3. Apparatus for generating cursors for a color raster graphic system, said system including a display device having a raster of pixels with each pixel of the raster having a pixel address, and means for periodically scanning each pixel in the raster to cause the pixels to display a given color at a given intensity, said cursors having predetermined boundaries and consisting of cursor pixel positions within a cursor's boundaries, one cursor pixel position being the origin of a cursor and selected cursor pixel positions within the cursor's boundaries displaying a predetermined cursor color at a predetermined cursor intensity, the selected cursor pixel positions conforming to one of a plurality of predetermined cursor forms, said system producing a pixel address of a pixel substantially as a pixel is scanned, the pixel address of each pixel as produced by the system being used to produce a color address in a color look-up memory for each pixel substantially as it is being scanned, the color look-up memory producing color control signals responsive to each color address applied thereto, the color signals determining the color and intensity displayed by each pixel as it is scanned comprising:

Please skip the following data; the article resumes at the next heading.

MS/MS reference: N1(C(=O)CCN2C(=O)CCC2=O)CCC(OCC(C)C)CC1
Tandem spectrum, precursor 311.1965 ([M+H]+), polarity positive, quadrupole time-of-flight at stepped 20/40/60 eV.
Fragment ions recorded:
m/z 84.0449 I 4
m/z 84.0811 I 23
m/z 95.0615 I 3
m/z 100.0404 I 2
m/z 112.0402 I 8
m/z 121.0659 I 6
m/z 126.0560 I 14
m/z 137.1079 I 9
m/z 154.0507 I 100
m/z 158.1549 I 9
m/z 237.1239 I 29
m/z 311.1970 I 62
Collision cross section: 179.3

means for specifying the form of a cursor and the pixel address of the origin of the cursor;
means for comparing the pixel address of the origin of a cursor with the pixel address of each pixel of the raster as each pixel of the raster is scanned and producing a signal identifying when the pixel address of a pixel being scanned equals the pixel address of the origin of the cursor;
means for utilizing said signal to identify each pixel of the raster which corresponds to a cursor pixel position;
means for producing a cursor control signal each time a pixel of the raster is scanned, the location of which corresponds to a selected cursor pixel position for the specified form of a cursor; and
means responsive to each cursor control signal for causing the color look-up memory to produce color control signals which cause the pixel being scanned to be displayed in the selected cursor color and at the selected cursor intensity.